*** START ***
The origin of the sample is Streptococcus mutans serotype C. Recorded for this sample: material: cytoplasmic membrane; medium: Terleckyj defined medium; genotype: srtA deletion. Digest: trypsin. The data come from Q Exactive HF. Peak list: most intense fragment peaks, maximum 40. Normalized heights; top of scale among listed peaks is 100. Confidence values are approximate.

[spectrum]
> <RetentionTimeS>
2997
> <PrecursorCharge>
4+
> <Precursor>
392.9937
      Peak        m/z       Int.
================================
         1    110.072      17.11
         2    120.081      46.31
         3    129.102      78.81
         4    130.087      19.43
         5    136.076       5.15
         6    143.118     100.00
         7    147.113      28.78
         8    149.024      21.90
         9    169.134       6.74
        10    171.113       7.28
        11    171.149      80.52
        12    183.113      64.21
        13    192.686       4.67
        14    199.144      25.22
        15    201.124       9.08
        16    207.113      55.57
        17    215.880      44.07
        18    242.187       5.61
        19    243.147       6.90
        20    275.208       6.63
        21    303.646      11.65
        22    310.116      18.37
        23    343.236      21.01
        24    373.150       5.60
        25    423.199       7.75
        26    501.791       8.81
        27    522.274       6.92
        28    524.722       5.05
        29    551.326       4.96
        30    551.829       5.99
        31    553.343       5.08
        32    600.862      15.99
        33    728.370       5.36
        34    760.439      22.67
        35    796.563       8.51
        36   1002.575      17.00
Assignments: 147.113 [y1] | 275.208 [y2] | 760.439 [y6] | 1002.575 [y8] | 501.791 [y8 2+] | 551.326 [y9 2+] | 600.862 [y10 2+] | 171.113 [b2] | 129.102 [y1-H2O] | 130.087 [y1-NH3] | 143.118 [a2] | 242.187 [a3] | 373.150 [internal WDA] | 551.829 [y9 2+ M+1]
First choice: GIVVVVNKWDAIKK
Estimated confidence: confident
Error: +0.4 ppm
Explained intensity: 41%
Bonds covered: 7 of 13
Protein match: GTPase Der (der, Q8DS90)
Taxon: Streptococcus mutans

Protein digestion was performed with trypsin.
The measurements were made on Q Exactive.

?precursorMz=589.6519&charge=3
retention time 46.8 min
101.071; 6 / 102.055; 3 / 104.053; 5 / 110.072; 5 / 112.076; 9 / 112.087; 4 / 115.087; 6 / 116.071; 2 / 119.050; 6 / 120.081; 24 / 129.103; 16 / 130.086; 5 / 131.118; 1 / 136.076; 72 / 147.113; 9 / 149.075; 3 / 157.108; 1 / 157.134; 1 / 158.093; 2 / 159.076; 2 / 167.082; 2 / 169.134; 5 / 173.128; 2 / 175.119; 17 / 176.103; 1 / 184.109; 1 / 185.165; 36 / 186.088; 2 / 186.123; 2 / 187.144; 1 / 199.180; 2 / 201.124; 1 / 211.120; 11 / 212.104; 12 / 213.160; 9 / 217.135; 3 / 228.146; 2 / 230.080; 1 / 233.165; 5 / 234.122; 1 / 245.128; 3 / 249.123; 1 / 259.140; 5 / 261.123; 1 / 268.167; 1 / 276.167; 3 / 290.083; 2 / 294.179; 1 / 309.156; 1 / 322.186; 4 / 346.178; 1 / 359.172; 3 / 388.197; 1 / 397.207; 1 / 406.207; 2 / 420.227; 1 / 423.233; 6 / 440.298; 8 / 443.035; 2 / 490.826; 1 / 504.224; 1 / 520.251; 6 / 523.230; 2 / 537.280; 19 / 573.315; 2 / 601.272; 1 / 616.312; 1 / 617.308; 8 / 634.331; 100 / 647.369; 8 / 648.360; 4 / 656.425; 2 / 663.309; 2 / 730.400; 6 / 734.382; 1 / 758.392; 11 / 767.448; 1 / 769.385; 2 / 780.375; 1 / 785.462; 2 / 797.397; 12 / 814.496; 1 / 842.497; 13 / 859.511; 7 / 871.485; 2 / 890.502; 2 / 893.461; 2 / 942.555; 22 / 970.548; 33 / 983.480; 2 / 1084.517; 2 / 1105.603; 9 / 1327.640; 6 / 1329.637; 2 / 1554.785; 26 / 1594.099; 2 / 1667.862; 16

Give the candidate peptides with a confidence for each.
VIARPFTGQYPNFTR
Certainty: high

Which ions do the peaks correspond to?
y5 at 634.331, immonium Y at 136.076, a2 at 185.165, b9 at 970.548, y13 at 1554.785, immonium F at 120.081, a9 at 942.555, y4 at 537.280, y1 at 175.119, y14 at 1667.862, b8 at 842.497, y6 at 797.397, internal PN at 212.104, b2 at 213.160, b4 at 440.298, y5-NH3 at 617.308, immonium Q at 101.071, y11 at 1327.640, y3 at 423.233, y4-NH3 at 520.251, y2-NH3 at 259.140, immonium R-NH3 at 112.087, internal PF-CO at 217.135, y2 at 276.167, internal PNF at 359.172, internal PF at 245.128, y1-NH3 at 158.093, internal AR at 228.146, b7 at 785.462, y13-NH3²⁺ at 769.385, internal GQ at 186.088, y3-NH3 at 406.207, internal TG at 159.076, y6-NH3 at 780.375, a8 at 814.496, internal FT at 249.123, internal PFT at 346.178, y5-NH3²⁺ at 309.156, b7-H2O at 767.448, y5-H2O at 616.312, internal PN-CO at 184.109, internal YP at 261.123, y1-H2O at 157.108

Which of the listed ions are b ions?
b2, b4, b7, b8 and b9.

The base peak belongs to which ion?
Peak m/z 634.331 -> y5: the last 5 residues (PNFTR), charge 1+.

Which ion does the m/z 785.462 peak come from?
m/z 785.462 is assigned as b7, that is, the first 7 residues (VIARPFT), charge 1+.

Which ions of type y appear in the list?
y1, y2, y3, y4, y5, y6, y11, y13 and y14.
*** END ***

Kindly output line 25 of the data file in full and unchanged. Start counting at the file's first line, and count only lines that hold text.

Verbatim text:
        15    201.124       9.08